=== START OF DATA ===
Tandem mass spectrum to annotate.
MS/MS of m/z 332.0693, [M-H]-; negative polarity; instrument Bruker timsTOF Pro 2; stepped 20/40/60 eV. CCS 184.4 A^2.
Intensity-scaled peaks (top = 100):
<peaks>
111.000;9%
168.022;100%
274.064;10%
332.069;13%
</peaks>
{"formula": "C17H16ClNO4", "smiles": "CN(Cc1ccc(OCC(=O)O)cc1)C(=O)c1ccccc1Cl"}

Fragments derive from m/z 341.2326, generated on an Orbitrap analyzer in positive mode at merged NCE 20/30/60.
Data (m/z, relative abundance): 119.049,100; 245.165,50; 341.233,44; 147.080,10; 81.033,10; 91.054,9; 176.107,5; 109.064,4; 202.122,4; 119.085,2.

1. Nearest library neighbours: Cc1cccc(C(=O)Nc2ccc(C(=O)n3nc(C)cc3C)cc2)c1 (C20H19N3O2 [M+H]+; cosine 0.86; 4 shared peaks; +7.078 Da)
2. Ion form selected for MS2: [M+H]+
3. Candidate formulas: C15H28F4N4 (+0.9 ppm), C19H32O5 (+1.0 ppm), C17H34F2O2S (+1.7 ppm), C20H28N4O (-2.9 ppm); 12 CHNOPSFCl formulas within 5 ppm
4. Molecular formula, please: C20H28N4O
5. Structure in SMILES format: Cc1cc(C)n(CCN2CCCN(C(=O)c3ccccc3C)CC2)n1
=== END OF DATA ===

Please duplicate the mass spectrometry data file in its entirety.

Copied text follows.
Tandem mass spectrum to annotate.
MS/MS of m/z 332.0693, [M-H]-; negative polarity; instrument Bruker timsTOF Pro 2; stepped 20/40/60 eV. CCS 184.4 A^2.
Intensity-scaled peaks (top = 100):
<peaks>
111.000;9%
168.022;100%
274.064;10%
332.069;13%
</peaks>
{"formula": "C17H16ClNO4", "smiles": "CN(Cc1ccc(OCC(=O)O)cc1)C(=O)c1ccccc1Cl"}

Fragments derive from m/z 341.2326, generated on an Orbitrap analyzer in positive mode at merged NCE 20/30/60.
Data (m/z, relative abundance): 119.049,100; 245.165,50; 341.233,44; 147.080,10; 81.033,10; 91.054,9; 176.107,5; 109.064,4; 202.122,4; 119.085,2.

1. Nearest library neighbours: Cc1cccc(C(=O)Nc2ccc(C(=O)n3nc(C)cc3C)cc2)c1 (C20H19N3O2 [M+H]+; cosine 0.86; 4 shared peaks; +7.078 Da)
2. Ion form selected for MS2: [M+H]+
3. Candidate formulas: C15H28F4N4 (+0.9 ppm), C19H32O5 (+1.0 ppm), C17H34F2O2S (+1.7 ppm), C20H28N4O (-2.9 ppm); 12 CHNOPSFCl formulas within 5 ppm
4. Molecular formula, please: C20H28N4O
5. Structure in SMILES format: Cc1cc(C)n(CCN2CCCN(C(=O)c3ccccc3C)CC2)n1